The urge to use the moral force of the black struggle to address broader inequalities originates in both compassion and pragmatism. But it makes for ambiguous policy.
Liberals today mostly view racism not as an active, distinct evil but as a relative of white poverty and inequality. They ignore the long tradition of this country actively punishing black success—and the elevation of that punishment, in the mid-20th century, to federal policy. President Lyndon Johnson may have noted in his historic civil-rights speech at Howard University in 1965 that “Negro poverty is not white poverty.” But his advisers and their successors were, and still are, loath to craft any policy that recognizes the difference.
After his speech, Johnson convened a group of civil-rights leaders, including the esteemed A. Philip Randolph and Bayard Rustin, to address the “ancient brutality.” In a strategy paper, they agreed with the president that “Negro poverty is a special, and particularly destructive, form of American poverty.” But when it came to specifically addressing the “particularly destructive,” Rustin’s group demurred, preferring to advance programs that addressed “all the poor, black and white.”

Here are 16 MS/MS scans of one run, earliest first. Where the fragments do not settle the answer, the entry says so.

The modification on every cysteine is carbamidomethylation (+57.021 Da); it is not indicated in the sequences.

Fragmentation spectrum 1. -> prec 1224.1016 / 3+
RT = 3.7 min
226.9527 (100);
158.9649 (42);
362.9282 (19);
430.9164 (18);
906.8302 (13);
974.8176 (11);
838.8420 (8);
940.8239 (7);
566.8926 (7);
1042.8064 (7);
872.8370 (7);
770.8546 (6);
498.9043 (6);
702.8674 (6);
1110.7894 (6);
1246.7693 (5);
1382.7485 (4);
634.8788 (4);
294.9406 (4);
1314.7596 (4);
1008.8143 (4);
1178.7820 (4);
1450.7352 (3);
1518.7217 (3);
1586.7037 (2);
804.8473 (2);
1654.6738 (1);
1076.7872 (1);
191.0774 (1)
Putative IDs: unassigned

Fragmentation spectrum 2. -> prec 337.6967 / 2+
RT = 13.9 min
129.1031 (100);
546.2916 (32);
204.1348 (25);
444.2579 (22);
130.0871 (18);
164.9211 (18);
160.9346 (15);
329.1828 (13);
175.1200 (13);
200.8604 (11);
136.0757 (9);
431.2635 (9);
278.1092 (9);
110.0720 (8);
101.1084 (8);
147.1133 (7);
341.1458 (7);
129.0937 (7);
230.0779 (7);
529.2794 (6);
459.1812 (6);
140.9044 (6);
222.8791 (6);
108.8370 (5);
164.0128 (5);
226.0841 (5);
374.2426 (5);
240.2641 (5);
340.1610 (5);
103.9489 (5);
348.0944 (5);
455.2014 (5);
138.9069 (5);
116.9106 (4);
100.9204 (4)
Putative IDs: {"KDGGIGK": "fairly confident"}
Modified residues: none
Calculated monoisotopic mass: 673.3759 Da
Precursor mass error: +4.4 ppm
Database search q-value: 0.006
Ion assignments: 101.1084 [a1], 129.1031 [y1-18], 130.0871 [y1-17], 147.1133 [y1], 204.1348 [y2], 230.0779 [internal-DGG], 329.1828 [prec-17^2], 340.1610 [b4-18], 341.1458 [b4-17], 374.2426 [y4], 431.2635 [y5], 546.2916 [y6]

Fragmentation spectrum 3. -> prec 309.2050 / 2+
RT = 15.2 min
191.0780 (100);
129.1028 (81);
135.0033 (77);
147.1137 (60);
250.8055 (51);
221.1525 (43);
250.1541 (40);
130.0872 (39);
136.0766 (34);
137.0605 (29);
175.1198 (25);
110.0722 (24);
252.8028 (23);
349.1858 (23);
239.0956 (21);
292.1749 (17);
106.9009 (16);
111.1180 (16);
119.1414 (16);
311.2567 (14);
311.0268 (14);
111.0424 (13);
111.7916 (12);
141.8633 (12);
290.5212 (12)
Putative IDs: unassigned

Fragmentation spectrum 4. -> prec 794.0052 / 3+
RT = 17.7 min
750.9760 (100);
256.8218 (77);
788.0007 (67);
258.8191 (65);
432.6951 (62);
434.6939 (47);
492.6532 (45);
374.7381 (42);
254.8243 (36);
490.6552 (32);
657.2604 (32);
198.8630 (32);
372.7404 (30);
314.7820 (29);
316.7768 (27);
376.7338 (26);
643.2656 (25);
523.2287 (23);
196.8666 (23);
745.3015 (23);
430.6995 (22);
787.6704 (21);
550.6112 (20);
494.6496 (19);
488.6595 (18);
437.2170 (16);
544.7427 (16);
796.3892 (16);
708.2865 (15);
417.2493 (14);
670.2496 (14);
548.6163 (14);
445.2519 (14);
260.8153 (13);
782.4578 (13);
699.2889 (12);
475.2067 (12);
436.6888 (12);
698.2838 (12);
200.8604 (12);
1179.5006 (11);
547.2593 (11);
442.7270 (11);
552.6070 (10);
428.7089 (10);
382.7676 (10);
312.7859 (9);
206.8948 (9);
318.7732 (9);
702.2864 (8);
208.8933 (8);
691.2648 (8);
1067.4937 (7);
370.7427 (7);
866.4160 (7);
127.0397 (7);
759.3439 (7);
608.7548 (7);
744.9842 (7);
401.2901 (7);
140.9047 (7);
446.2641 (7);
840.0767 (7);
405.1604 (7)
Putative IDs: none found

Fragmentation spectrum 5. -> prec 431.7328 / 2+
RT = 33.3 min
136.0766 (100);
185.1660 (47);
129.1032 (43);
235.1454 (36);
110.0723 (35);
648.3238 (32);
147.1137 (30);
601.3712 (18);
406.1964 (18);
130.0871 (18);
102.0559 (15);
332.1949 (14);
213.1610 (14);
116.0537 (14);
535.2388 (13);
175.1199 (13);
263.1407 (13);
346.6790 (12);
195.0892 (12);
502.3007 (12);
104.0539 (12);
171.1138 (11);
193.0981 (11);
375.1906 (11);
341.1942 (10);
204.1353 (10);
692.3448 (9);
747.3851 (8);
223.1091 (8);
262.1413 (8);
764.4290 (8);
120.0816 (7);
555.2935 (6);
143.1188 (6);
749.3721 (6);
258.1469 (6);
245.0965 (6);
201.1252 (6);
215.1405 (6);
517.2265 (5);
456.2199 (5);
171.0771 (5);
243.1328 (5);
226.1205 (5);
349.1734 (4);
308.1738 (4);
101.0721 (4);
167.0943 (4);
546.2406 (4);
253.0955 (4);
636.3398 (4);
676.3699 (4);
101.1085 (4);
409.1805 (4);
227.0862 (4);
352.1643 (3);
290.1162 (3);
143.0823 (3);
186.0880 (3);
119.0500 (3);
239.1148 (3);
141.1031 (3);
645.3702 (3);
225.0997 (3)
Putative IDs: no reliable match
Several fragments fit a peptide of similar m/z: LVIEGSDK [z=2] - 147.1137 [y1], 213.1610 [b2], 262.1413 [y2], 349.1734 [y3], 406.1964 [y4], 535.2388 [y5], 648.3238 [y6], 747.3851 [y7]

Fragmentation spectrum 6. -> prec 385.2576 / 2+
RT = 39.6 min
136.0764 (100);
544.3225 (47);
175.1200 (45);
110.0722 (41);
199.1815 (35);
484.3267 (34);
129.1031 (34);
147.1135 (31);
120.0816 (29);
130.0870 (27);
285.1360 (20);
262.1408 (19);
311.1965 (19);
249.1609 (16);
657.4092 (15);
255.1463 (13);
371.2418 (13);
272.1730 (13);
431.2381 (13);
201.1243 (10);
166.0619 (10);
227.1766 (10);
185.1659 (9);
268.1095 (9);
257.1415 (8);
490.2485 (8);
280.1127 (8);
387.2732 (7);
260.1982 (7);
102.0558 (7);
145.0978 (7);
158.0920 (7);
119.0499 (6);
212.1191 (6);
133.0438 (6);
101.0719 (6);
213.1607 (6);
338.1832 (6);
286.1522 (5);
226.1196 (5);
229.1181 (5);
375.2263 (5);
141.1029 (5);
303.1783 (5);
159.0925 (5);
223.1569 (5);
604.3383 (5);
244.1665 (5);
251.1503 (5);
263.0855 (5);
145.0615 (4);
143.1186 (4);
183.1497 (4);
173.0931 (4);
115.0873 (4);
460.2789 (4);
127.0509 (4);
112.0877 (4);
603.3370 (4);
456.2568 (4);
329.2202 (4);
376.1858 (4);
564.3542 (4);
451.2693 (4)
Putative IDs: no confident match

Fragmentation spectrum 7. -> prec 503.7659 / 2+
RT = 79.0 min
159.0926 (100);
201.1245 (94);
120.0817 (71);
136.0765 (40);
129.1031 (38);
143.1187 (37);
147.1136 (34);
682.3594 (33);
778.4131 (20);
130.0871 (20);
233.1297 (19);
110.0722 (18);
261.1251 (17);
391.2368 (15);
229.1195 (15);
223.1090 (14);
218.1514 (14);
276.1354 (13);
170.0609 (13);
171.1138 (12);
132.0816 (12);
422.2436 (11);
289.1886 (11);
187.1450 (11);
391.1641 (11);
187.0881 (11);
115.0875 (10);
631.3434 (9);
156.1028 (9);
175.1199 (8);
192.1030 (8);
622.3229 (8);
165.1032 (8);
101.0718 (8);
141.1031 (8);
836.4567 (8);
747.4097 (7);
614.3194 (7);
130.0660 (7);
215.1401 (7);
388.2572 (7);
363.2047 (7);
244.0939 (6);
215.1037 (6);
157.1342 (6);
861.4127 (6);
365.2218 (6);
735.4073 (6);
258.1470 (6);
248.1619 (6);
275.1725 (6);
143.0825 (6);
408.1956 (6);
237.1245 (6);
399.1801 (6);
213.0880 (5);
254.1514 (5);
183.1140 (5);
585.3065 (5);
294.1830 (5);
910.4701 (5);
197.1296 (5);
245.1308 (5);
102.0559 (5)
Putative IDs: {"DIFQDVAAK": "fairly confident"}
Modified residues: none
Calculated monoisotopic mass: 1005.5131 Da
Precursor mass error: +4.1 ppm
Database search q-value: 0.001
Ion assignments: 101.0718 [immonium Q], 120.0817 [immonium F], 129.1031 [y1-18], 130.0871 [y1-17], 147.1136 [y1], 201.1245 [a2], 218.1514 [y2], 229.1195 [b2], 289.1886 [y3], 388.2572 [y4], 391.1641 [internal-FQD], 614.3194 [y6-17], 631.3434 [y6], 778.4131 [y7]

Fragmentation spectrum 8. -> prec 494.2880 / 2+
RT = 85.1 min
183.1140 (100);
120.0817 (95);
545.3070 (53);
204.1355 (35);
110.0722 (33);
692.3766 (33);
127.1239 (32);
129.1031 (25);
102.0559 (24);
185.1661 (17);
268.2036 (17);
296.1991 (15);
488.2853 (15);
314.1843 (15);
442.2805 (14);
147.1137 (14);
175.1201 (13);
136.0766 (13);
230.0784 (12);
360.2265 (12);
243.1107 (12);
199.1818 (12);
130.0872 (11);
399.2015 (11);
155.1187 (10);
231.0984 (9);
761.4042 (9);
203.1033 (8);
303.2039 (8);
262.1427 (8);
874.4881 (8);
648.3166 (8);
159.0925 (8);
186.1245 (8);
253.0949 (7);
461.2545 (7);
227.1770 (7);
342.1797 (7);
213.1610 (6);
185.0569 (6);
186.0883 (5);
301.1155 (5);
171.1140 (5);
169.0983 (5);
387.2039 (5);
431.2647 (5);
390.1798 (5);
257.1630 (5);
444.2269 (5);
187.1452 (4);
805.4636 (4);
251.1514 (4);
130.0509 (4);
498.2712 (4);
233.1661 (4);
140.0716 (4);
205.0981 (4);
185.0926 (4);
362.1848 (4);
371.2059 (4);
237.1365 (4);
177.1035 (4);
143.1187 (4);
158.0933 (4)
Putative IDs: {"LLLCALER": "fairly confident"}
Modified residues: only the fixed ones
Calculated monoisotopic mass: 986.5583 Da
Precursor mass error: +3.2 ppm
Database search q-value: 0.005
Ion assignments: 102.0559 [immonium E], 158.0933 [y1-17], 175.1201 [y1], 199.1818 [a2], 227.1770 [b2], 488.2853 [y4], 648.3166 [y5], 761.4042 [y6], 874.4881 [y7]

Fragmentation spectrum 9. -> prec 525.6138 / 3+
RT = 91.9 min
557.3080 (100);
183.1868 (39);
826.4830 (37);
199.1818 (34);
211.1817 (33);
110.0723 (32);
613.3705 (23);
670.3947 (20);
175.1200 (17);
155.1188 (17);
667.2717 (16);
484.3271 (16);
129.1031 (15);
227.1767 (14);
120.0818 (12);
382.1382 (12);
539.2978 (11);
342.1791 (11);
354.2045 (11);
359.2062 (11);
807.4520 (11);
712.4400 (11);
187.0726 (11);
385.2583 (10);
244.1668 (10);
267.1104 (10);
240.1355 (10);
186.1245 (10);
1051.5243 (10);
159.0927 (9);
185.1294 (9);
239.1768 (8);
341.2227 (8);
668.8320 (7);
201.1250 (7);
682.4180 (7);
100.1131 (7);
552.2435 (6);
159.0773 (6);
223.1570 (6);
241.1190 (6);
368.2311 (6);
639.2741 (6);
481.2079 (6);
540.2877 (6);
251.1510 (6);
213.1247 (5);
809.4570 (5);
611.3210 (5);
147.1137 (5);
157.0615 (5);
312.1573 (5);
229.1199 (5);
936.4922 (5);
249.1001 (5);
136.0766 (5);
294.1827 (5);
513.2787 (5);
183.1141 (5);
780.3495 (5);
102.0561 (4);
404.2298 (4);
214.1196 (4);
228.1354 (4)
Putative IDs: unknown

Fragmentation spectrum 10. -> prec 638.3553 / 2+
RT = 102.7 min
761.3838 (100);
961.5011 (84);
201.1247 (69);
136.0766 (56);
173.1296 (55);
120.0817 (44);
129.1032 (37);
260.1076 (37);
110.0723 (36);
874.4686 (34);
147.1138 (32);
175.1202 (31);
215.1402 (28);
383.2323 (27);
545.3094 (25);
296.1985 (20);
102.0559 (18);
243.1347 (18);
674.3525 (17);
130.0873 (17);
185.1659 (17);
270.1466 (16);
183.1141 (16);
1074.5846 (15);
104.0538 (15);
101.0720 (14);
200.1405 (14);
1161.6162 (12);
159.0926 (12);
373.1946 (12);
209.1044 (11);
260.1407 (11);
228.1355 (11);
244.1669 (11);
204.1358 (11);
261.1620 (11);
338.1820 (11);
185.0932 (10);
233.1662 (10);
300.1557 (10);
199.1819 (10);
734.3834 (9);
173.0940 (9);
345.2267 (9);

For the next 250 years, American law worked to reduce black people to a class of untouchables and raise all white men to the level of citizens. In 1650, Virginia mandated that “all persons except Negroes” were to carry arms. In 1664, Maryland mandated that any Englishwoman who married a slave must live as a slave of her husband’s master.
If we conclude that the conditions in North Lawndale and black America are not inexplicable but are instead precisely what you’d expect of a community that for centuries has lived in America’s crosshairs, then what are we to make of the world’s oldest democracy? (Ta-Nehasi Coates, The Case for Reparations)
The Actual Article
This is the great global unresolved ethical issue of our time.
Excellent piece by @profragsdale, Expectations for Classroom Presence… Aka, ‘To shuck, to jive or lean-in and thrive?’
Hip Hop Critique of America’s Social Contract… Analytic, Prescriptive, socially-grounded Hip Hop by Pharoahe Monch!
Man of Morehouse voices Perspective on National Events including the state of American Unions.